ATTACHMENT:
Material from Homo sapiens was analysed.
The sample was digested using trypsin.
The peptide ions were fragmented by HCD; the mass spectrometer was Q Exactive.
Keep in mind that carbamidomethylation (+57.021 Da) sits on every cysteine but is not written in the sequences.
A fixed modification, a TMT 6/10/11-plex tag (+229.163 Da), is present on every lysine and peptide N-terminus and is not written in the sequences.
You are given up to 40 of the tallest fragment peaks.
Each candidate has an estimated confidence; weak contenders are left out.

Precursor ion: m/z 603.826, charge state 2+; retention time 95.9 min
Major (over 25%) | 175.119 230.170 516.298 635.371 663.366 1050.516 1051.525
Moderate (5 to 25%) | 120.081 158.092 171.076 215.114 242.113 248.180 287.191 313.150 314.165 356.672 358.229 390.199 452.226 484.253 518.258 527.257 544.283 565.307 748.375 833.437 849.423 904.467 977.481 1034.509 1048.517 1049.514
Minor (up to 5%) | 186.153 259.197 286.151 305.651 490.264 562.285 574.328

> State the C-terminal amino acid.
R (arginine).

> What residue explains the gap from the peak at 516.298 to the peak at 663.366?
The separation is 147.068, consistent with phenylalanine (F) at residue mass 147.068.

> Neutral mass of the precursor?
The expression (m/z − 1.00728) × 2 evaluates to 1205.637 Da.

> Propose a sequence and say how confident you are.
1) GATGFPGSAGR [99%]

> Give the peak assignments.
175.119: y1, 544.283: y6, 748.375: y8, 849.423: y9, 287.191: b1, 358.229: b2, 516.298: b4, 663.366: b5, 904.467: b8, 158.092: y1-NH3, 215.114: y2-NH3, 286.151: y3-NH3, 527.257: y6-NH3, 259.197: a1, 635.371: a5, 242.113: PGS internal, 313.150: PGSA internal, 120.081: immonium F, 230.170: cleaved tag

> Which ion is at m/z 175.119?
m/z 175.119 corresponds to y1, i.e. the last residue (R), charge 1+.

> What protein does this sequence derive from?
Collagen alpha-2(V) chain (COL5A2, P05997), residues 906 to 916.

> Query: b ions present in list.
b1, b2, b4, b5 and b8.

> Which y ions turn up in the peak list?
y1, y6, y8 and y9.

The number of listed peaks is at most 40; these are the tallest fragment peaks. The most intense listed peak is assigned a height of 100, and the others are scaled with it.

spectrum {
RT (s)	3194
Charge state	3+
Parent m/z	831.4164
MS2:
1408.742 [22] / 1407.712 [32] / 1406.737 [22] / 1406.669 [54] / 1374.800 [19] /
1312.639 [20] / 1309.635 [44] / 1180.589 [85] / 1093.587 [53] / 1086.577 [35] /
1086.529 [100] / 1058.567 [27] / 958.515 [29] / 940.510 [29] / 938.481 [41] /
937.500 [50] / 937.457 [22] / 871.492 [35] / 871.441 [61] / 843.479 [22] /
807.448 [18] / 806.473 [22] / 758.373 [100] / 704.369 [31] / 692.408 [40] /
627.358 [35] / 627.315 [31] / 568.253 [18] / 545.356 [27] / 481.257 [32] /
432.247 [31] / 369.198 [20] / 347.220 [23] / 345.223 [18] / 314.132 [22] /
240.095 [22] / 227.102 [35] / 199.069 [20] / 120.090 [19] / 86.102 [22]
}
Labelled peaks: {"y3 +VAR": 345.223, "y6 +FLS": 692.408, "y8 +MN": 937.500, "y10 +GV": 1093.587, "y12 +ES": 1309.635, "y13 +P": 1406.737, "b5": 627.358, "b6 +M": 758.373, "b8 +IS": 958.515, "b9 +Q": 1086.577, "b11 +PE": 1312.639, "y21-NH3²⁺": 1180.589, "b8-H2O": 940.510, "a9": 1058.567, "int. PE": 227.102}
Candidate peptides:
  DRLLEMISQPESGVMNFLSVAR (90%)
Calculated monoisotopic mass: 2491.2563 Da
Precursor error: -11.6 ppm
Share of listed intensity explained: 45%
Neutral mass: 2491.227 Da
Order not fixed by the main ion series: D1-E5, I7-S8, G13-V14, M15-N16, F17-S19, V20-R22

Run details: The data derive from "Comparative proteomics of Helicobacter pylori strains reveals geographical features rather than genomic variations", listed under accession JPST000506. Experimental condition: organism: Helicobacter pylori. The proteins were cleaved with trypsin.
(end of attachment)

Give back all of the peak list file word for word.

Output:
Material from Homo sapiens was analysed.
The sample was digested using trypsin.
The peptide ions were fragmented by HCD; the mass spectrometer was Q Exactive.
Keep in mind that carbamidomethylation (+57.021 Da) sits on every cysteine but is not written in the sequences.
A fixed modification, a TMT 6/10/11-plex tag (+229.163 Da), is present on every lysine and peptide N-terminus and is not written in the sequences.
You are given up to 40 of the tallest fragment peaks.
Each candidate has an estimated confidence; weak contenders are left out.

Precursor ion: m/z 603.826, charge state 2+; retention time 95.9 min
Major (over 25%) | 175.119 230.170 516.298 635.371 663.366 1050.516 1051.525
Moderate (5 to 25%) | 120.081 158.092 171.076 215.114 242.113 248.180 287.191 313.150 314.165 356.672 358.229 390.199 452.226 484.253 518.258 527.257 544.283 565.307 748.375 833.437 849.423 904.467 977.481 1034.509 1048.517 1049.514
Minor (up to 5%) | 186.153 259.197 286.151 305.651 490.264 562.285 574.328

> State the C-terminal amino acid.
R (arginine).

> What residue explains the gap from the peak at 516.298 to the peak at 663.366?
The separation is 147.068, consistent with phenylalanine (F) at residue mass 147.068.

> Neutral mass of the precursor?
The expression (m/z − 1.00728) × 2 evaluates to 1205.637 Da.

> Propose a sequence and say how confident you are.
1) GATGFPGSAGR [99%]

> Give the peak assignments.
175.119: y1, 544.283: y6, 748.375: y8, 849.423: y9, 287.191: b1, 358.229: b2, 516.298: b4, 663.366: b5, 904.467: b8, 158.092: y1-NH3, 215.114: y2-NH3, 286.151: y3-NH3, 527.257: y6-NH3, 259.197: a1, 635.371: a5, 242.113: PGS internal, 313.150: PGSA internal, 120.081: immonium F, 230.170: cleaved tag

> Which ion is at m/z 175.119?
m/z 175.119 corresponds to y1, i.e. the last residue (R), charge 1+.

> What protein does this sequence derive from?
Collagen alpha-2(V) chain (COL5A2, P05997), residues 906 to 916.

> Query: b ions present in list.
b1, b2, b4, b5 and b8.

> Which y ions turn up in the peak list?
y1, y6, y8 and y9.

The number of listed peaks is at most 40; these are the tallest fragment peaks. The most intense listed peak is assigned a height of 100, and the others are scaled with it.

spectrum {
RT (s)	3194
Charge state	3+
Parent m/z	831.4164
MS2:
1408.742 [22] / 1407.712 [32] / 1406.737 [22] / 1406.669 [54] / 1374.800 [19] /
1312.639 [20] / 1309.635 [44] / 1180.589 [85] / 1093.587 [53] / 1086.577 [35] /
1086.529 [100] / 1058.567 [27] / 958.515 [29] / 940.510 [29] / 938.481 [41] /
937.500 [50] / 937.457 [22] / 871.492 [35] / 871.441 [61] / 843.479 [22] /
807.448 [18] / 806.473 [22] / 758.373 [100] / 704.369 [31] / 692.408 [40] /
627.358 [35] / 627.315 [31] / 568.253 [18] / 545.356 [27] / 481.257 [32] /
432.247 [31] / 369.198 [20] / 347.220 [23] / 345.223 [18] / 314.132 [22] /
240.095 [22] / 227.102 [35] / 199.069 [20] / 120.090 [19] / 86.102 [22]
}
Labelled peaks: {"y3 +VAR": 345.223, "y6 +FLS": 692.408, "y8 +MN": 937.500, "y10 +GV": 1093.587, "y12 +ES": 1309.635, "y13 +P": 1406.737, "b5": 627.358, "b6 +M": 758.373, "b8 +IS": 958.515, "b9 +Q": 1086.577, "b11 +PE": 1312.639, "y21-NH3²⁺": 1180.589, "b8-H2O": 940.510, "a9": 1058.567, "int. PE": 227.102}
Candidate peptides:
  DRLLEMISQPESGVMNFLSVAR (90%)
Calculated monoisotopic mass: 2491.2563 Da
Precursor error: -11.6 ppm
Share of listed intensity explained: 45%
Neutral mass: 2491.227 Da
Order not fixed by the main ion series: D1-E5, I7-S8, G13-V14, M15-N16, F17-S19, V20-R22

Run details: The data derive from "Comparative proteomics of Helicobacter pylori strains reveals geographical features rather than genomic variations", listed under accession JPST000506. Experimental condition: organism: Helicobacter pylori. The proteins were cleaved with trypsin.